In addition, individuals with autism typically do not exhibit joint attention, an important behavior necessary for both social and language development (Mundy, 2000; White et al., 2011). Joint attention, or shared attention, is a social experience shared by two or more people and often initiated by one person. For example, a toddler who is enjoying a toy may look away from the toy to the parent in the room and back to the toy as if to share the experience with the parent. Young students watching a magic act may look at and direct expressions of amazement toward their teacher on the conclusion of a dramatic trick. When adults experience a powerful stimulus (e.g., a good joke, a beautiful painting, a disturbing sight, a surprise), they often look at other people who are sharing the same experience and smile, nod, shake their heads, or exhibit other appropriate, shared responses. Joint attention is an essential prerequisite skill for later social communication and social interaction development (Kaale, Smith, & Sponheim, 2012) and should be a target for socialization interventions, especially with young children.

Other characteristics that interfere with socialization include deficits in social imitation skills, which are important for learning new social behaviors and also help us determine appropriate behavior in specific contexts, especially new contexts. Individuals with autism may also have difficulty with acknowledging or responding to the emotions of others (i.e., displaying appropriate empathy), perseverating on topics, choosing suitable conversational topics, maintaining conversations and other social interactions, and adhering to social norms of nonverbal social interactions (Howlin, 1986; Koegel et al., 2012; Pickles et al., 2016).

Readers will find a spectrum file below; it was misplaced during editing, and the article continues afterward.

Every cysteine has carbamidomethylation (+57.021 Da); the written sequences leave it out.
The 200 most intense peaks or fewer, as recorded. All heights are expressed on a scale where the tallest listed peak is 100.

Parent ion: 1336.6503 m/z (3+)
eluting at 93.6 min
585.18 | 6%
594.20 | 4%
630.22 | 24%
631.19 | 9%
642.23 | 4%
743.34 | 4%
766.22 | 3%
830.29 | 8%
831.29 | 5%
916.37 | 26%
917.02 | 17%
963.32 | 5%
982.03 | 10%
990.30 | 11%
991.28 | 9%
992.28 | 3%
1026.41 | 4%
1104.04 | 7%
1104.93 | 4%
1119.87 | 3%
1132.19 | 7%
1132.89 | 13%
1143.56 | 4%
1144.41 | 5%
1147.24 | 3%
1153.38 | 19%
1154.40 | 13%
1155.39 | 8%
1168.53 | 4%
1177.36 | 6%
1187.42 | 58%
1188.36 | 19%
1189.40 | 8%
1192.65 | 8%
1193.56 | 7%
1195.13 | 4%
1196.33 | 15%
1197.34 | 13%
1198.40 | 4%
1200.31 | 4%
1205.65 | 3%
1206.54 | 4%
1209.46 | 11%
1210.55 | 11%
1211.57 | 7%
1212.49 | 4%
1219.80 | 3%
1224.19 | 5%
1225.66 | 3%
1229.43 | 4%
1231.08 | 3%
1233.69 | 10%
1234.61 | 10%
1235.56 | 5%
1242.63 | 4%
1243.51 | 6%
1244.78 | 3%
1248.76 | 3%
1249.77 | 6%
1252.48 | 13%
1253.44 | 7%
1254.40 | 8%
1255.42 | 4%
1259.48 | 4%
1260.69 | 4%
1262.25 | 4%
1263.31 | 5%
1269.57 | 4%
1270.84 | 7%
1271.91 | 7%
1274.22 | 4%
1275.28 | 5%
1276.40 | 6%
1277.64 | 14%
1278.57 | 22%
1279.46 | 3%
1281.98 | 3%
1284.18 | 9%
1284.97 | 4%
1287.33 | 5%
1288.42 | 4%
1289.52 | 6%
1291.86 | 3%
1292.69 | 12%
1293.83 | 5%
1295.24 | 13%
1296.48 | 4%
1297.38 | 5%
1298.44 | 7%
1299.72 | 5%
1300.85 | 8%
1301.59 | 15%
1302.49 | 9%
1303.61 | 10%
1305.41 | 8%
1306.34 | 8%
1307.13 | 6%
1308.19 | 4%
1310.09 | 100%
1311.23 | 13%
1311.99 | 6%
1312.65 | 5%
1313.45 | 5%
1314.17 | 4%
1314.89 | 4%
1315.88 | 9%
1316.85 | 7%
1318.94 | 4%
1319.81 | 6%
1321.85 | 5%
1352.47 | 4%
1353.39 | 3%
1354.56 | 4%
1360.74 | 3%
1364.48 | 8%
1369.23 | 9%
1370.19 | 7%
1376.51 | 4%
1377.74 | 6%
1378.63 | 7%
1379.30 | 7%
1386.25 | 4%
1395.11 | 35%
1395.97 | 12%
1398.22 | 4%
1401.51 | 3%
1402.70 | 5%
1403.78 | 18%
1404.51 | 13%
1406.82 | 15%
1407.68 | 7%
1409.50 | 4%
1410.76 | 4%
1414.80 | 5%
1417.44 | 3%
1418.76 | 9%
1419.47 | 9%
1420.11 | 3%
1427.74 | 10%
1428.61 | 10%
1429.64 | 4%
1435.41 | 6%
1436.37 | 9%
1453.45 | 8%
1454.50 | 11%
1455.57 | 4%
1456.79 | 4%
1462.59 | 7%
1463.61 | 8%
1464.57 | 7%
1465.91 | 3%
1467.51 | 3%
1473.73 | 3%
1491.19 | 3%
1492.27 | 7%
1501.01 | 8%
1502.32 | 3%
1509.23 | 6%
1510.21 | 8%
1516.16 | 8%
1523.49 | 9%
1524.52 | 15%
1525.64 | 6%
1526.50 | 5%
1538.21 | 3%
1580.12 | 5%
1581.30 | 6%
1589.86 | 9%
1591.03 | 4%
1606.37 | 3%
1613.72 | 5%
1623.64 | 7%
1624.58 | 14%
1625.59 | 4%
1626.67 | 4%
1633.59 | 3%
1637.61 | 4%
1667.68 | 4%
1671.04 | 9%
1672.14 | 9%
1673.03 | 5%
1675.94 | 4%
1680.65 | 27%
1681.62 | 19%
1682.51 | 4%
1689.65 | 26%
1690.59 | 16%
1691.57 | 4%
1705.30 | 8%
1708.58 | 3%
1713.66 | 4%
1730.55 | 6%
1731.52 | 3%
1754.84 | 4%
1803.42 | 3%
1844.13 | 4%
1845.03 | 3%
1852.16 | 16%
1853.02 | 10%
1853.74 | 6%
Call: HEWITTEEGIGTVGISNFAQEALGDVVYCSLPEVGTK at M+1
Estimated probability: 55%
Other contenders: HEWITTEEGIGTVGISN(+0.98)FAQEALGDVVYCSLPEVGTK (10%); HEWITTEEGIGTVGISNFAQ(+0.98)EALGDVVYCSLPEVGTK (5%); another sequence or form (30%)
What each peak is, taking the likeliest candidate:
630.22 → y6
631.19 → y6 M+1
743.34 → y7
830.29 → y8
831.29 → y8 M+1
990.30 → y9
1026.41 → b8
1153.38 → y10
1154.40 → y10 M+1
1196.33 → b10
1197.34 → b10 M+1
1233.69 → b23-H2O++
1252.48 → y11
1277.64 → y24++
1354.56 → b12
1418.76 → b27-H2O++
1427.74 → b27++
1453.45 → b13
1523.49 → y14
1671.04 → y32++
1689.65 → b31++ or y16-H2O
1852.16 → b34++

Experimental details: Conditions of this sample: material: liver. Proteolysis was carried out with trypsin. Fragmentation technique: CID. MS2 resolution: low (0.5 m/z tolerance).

One of the most challenging aspects of improving social skills in students with autism is generalization of newly learned skills (Kasari et al., 2016). As you know, students with autism often do not automatically generalize new skills to different environments, unfamiliar peers or adults, or any other change from the original learning conditions. Lack of generalization can be particularly problematic for improving social behavior and social interactions in children and youth with autism. Effective social behavior is almost entirely a process of generalizing skills to novel conditions. For example, young children learn to say “hello” in response to a greeting. They probably exhibit this skill predictably in the presence of familiar adults, but they may turn away shyly or simply not respond when greeted by an unfamiliar adult. Eventually, with practice, prompting, and reinforcement, children learn to respond not only to unfamiliar adults but also to novel greetings (e.g., “Hi there!” “Good morning” or “What’s up?”) and in new settings (e.g., school, home, synagogue). Children with autism will not generalize most skills without structured interventions to achieve that goal.